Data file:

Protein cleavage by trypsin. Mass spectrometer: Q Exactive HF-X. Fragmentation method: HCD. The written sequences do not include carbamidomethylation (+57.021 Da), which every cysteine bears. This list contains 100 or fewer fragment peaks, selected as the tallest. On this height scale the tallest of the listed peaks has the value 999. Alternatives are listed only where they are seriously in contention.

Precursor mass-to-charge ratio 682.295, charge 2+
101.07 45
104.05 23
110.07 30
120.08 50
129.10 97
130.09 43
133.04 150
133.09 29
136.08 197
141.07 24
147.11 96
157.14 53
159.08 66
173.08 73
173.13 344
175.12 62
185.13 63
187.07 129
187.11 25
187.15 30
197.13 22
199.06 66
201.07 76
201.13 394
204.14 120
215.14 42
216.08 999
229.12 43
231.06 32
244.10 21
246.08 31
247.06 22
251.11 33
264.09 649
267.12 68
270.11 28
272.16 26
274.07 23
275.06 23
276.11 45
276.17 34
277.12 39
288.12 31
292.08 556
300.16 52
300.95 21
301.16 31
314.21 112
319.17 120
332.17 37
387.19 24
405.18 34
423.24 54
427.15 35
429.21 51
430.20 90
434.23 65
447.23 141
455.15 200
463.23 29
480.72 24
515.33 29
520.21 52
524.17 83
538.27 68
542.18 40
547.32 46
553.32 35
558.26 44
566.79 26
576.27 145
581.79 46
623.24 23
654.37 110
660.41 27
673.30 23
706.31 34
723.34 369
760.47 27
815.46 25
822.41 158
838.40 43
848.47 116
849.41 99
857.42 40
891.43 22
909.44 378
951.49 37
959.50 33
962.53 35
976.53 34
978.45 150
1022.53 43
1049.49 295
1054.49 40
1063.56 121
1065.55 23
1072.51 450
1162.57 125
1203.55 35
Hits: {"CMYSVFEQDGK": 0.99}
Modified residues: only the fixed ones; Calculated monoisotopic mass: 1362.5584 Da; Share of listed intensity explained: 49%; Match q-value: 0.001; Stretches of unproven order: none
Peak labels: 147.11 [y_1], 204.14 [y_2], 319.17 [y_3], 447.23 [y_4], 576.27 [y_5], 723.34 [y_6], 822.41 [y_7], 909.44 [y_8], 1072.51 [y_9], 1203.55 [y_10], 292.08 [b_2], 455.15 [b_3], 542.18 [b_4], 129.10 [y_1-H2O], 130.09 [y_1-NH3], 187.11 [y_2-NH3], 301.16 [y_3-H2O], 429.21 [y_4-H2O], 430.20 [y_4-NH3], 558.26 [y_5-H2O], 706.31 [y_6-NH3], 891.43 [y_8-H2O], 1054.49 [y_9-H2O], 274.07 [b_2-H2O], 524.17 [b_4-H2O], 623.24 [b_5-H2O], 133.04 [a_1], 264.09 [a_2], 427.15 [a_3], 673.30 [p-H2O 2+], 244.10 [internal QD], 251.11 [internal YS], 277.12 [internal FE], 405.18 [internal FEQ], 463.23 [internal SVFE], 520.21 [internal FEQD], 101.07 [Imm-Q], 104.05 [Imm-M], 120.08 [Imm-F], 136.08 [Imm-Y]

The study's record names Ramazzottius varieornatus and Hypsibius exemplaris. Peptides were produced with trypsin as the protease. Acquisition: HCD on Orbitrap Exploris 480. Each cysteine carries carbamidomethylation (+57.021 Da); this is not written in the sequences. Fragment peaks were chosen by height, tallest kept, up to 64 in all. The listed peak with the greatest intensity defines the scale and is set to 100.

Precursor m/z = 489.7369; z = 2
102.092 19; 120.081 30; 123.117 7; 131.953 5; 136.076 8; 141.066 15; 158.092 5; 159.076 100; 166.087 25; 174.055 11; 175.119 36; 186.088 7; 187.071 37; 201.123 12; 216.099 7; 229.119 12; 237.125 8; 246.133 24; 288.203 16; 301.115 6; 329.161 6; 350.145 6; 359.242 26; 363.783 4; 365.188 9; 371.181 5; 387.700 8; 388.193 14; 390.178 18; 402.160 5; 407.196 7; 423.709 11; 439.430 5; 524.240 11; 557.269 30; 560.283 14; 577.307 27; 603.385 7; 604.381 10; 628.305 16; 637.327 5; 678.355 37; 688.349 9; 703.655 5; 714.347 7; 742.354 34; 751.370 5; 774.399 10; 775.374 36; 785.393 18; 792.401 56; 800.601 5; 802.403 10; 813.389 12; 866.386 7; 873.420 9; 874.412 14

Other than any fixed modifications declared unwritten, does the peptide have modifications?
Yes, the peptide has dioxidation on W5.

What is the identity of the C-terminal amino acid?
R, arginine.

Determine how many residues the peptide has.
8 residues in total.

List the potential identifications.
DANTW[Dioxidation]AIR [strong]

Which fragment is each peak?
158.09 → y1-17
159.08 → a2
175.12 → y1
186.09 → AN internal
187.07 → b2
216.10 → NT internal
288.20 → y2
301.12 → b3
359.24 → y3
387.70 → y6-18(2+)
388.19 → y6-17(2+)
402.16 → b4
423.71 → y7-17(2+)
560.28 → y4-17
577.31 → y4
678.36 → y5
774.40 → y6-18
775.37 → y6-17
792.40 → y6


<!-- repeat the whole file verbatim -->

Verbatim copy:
Protein cleavage by trypsin. Mass spectrometer: Q Exactive HF-X. Fragmentation method: HCD. The written sequences do not include carbamidomethylation (+57.021 Da), which every cysteine bears. This list contains 100 or fewer fragment peaks, selected as the tallest. On this height scale the tallest of the listed peaks has the value 999. Alternatives are listed only where they are seriously in contention.

Precursor mass-to-charge ratio 682.295, charge 2+
101.07 45
104.05 23
110.07 30
120.08 50
129.10 97
130.09 43
133.04 150
133.09 29
136.08 197
141.07 24
147.11 96
157.14 53
159.08 66
173.08 73
173.13 344
175.12 62
185.13 63
187.07 129
187.11 25
187.15 30
197.13 22
199.06 66
201.07 76
201.13 394
204.14 120
215.14 42
216.08 999
229.12 43
231.06 32
244.10 21
246.08 31
247.06 22
251.11 33
264.09 649
267.12 68
270.11 28
272.16 26
274.07 23
275.06 23
276.11 45
276.17 34
277.12 39
288.12 31
292.08 556
300.16 52
300.95 21
301.16 31
314.21 112
319.17 120
332.17 37
387.19 24
405.18 34
423.24 54
427.15 35
429.21 51
430.20 90
434.23 65
447.23 141
455.15 200
463.23 29
480.72 24
515.33 29
520.21 52
524.17 83
538.27 68
542.18 40
547.32 46
553.32 35
558.26 44
566.79 26
576.27 145
581.79 46
623.24 23
654.37 110
660.41 27
673.30 23
706.31 34
723.34 369
760.47 27
815.46 25
822.41 158
838.40 43
848.47 116
849.41 99
857.42 40
891.43 22
909.44 378
951.49 37
959.50 33
962.53 35
976.53 34
978.45 150
1022.53 43
1049.49 295
1054.49 40
1063.56 121
1065.55 23
1072.51 450
1162.57 125
1203.55 35
Hits: {"CMYSVFEQDGK": 0.99}
Modified residues: only the fixed ones; Calculated monoisotopic mass: 1362.5584 Da; Share of listed intensity explained: 49%; Match q-value: 0.001; Stretches of unproven order: none
Peak labels: 147.11 [y_1], 204.14 [y_2], 319.17 [y_3], 447.23 [y_4], 576.27 [y_5], 723.34 [y_6], 822.41 [y_7], 909.44 [y_8], 1072.51 [y_9], 1203.55 [y_10], 292.08 [b_2], 455.15 [b_3], 542.18 [b_4], 129.10 [y_1-H2O], 130.09 [y_1-NH3], 187.11 [y_2-NH3], 301.16 [y_3-H2O], 429.21 [y_4-H2O], 430.20 [y_4-NH3], 558.26 [y_5-H2O], 706.31 [y_6-NH3], 891.43 [y_8-H2O], 1054.49 [y_9-H2O], 274.07 [b_2-H2O], 524.17 [b_4-H2O], 623.24 [b_5-H2O], 133.04 [a_1], 264.09 [a_2], 427.15 [a_3], 673.30 [p-H2O 2+], 244.10 [internal QD], 251.11 [internal YS], 277.12 [internal FE], 405.18 [internal FEQ], 463.23 [internal SVFE], 520.21 [internal FEQD], 101.07 [Imm-Q], 104.05 [Imm-M], 120.08 [Imm-F], 136.08 [Imm-Y]

The study's record names Ramazzottius varieornatus and Hypsibius exemplaris. Peptides were produced with trypsin as the protease. Acquisition: HCD on Orbitrap Exploris 480. Each cysteine carries carbamidomethylation (+57.021 Da); this is not written in the sequences. Fragment peaks were chosen by height, tallest kept, up to 64 in all. The listed peak with the greatest intensity defines the scale and is set to 100.

Precursor m/z = 489.7369; z = 2
102.092 19; 120.081 30; 123.117 7; 131.953 5; 136.076 8; 141.066 15; 158.092 5; 159.076 100; 166.087 25; 174.055 11; 175.119 36; 186.088 7; 187.071 37; 201.123 12; 216.099 7; 229.119 12; 237.125 8; 246.133 24; 288.203 16; 301.115 6; 329.161 6; 350.145 6; 359.242 26; 363.783 4; 365.188 9; 371.181 5; 387.700 8; 388.193 14; 390.178 18; 402.160 5; 407.196 7; 423.709 11; 439.430 5; 524.240 11; 557.269 30; 560.283 14; 577.307 27; 603.385 7; 604.381 10; 628.305 16; 637.327 5; 678.355 37; 688.349 9; 703.655 5; 714.347 7; 742.354 34; 751.370 5; 774.399 10; 775.374 36; 785.393 18; 792.401 56; 800.601 5; 802.403 10; 813.389 12; 866.386 7; 873.420 9; 874.412 14

Other than any fixed modifications declared unwritten, does the peptide have modifications?
Yes, the peptide has dioxidation on W5.

What is the identity of the C-terminal amino acid?
R, arginine.

Determine how many residues the peptide has.
8 residues in total.

List the potential identifications.
DANTW[Dioxidation]AIR [strong]

Which fragment is each peak?
158.09 → y1-17
159.08 → a2
175.12 → y1
186.09 → AN internal
187.07 → b2
216.10 → NT internal
288.20 → y2
301.12 → b3
359.24 → y3
387.70 → y6-18(2+)
388.19 → y6-17(2+)
402.16 → b4
423.71 → y7-17(2+)
560.28 → y4-17
577.31 → y4
678.36 → y5
774.40 → y6-18
775.37 → y6-17
792.40 → y6